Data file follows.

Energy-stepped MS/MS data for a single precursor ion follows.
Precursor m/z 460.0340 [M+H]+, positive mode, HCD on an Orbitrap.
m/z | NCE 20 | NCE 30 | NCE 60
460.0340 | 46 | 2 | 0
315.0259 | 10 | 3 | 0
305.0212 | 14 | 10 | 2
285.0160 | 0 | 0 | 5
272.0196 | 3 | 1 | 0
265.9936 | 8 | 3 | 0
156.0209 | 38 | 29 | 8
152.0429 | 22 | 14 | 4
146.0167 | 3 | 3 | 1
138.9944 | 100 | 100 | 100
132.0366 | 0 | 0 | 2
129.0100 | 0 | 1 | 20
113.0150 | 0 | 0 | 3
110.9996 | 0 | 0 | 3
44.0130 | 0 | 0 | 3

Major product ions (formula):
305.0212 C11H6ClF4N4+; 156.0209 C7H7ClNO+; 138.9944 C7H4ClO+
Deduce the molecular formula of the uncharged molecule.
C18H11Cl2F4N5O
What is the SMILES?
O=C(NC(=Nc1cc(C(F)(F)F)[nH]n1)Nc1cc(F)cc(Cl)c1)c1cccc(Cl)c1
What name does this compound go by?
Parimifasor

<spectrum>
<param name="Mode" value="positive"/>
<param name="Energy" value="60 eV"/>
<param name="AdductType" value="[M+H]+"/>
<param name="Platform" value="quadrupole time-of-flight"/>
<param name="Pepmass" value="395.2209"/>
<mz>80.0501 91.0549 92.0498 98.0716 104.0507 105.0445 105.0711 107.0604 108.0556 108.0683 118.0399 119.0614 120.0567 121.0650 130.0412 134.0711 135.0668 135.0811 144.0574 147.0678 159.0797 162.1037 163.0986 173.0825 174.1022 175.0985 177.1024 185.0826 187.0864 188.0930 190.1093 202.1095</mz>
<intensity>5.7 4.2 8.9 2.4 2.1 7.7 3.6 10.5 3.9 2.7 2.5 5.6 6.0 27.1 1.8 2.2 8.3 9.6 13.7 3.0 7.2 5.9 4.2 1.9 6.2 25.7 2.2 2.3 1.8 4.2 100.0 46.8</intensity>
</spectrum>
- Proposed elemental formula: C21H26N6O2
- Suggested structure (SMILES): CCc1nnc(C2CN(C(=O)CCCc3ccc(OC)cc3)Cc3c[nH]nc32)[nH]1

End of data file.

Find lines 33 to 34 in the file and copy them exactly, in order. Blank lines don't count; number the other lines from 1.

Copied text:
<mz>80.0501 91.0549 92.0498 98.0716 104.0507 105.0445 105.0711 107.0604 108.0556 108.0683 118.0399 119.0614 120.0567 121.0650 130.0412 134.0711 135.0668 135.0811 144.0574 147.0678 159.0797 162.1037 163.0986 173.0825 174.1022 175.0985 177.1024 185.0826 187.0864 188.0930 190.1093 202.1095</mz>
<intensity>5.7 4.2 8.9 2.4 2.1 7.7 3.6 10.5 3.9 2.7 2.5 5.6 6.0 27.1 1.8 2.2 8.3 9.6 13.7 3.0 7.2 5.9 4.2 1.9 6.2 25.7 2.2 2.3 1.8 4.2 100.0 46.8</intensity>